Polio is a vaccine-preventable disease that has been eradicated in most countries. But it still causes paralysis or death in some parts of the world, including Nigeria, Pakistan and Afghanistan.

Polio usually infects children under age 5 when they drink contaminated water. The virus attacks the central nervous system, causing paralysis, muscular atrophy, deformation and, in some cases, death.

“India was once thought to be the most difficult country in which to achieve polio eradication,” Global Polio Eradication Initiative said in a statement.

Monday’s milestone was significant, but the World Health Organization stills need to confirm there are no undetected cases before making the official declaration that India is polio-free in March.

Still, Junior Home Minister R.P.N. Singh sent a triumphant message on Twitter: “Proud day for all of us as Indians … India is polio free for three years.”

Widespread poverty, dense population, poor sanitation, high levels of migration and a weak public health system made the task of reaching out to every child under age 5 that much more difficult.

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Global Health and Development Beat

GMOs - The Kenyan government may change its stance on genetically modified foods, as the technology appears to be winning support from farmers struggling to deal with climate stresses.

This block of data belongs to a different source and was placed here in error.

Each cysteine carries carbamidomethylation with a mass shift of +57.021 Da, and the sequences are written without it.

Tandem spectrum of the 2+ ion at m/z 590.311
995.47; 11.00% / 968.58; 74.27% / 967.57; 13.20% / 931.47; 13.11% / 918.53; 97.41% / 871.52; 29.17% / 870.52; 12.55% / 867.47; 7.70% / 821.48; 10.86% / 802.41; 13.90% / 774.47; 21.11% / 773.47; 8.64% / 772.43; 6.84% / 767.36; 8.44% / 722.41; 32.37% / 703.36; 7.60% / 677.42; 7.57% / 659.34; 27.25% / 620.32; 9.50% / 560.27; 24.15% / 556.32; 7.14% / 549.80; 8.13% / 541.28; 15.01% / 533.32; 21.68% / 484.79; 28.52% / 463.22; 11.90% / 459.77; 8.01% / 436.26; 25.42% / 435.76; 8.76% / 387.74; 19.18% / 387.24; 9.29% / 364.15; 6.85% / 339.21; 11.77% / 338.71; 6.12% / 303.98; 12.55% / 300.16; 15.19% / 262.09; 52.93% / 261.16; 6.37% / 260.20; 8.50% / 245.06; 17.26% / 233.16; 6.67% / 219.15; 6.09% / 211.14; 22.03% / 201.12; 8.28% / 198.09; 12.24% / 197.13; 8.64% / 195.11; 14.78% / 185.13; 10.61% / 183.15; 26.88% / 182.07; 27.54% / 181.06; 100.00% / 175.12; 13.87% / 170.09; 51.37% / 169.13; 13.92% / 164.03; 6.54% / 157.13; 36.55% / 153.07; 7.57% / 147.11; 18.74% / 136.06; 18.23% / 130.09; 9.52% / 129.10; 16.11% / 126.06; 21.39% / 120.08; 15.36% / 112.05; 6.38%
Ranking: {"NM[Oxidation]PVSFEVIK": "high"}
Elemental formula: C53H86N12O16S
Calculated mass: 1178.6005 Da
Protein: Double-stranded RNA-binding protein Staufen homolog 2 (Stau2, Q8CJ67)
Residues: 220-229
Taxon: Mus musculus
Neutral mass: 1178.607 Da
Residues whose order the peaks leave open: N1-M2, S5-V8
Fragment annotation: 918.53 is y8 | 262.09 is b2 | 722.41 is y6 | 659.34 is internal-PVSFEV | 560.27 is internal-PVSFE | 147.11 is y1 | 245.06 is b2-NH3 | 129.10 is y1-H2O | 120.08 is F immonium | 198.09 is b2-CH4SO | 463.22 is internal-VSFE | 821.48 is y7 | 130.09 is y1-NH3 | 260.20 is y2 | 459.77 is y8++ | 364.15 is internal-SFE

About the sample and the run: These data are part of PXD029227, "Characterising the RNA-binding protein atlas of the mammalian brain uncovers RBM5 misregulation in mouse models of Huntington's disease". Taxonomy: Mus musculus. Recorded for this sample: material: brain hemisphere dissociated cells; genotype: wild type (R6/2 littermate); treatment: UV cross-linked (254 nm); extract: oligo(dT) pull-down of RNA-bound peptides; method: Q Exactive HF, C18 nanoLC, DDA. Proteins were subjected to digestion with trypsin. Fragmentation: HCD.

Polio - Health officials in a Pakistani tribal region hailed the success of an anti-polio drive that had been threatened by a vaccine volunteer boycott and said the program would be extended.

Tonga - Relief agencies were sending aid to Tonga amid reports of extensive damage to low-lying islands in the South Pacific archipelago after they were battered by a strong cyclone at the weekend.

WASH - China’s wetlands have shrunk nearly 9 percent since 2003, forestry officials said on Monday, aggravating water scarcity in a country where food production, energy output and industrial activity are already under pressure from water shortages.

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The Players

PIH - Supported by Partners in Health, the University Hospital of Mirebalais is helping to train the next generation of Haitian doctors.

MSF - Is opening access to its clinical and research data so that others can learn from its operations and to improve the humanitarian sector.

WFP - Is using the internet to monitor and prevent the spread of disease in the Philippines city of Tacloban.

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Spotlight on PSI

New research shows that two MTV shows have helped to reduce teen pregnancy in the US. Vice reported on the news and also discussed examples of similar success from around the world.

This isn’t the first time that media typically thought of as sort of trashy has been used to teach about the advantages of family planning. In Tanzania, a radio soap opera broadcast nationally from 1995-1997 was found to have “strong behavioral effects on family planning adoption; it increased listeners’ self-efficacy regarding family planning adoption and influenced listeners to talk with their spouses and peers about contraception.” A similar program is being planned in Burundi, with the backing of UNICEF, the United Nations Population Fund, Population Services International, and the Dutch government, and is slated to begin airing this year.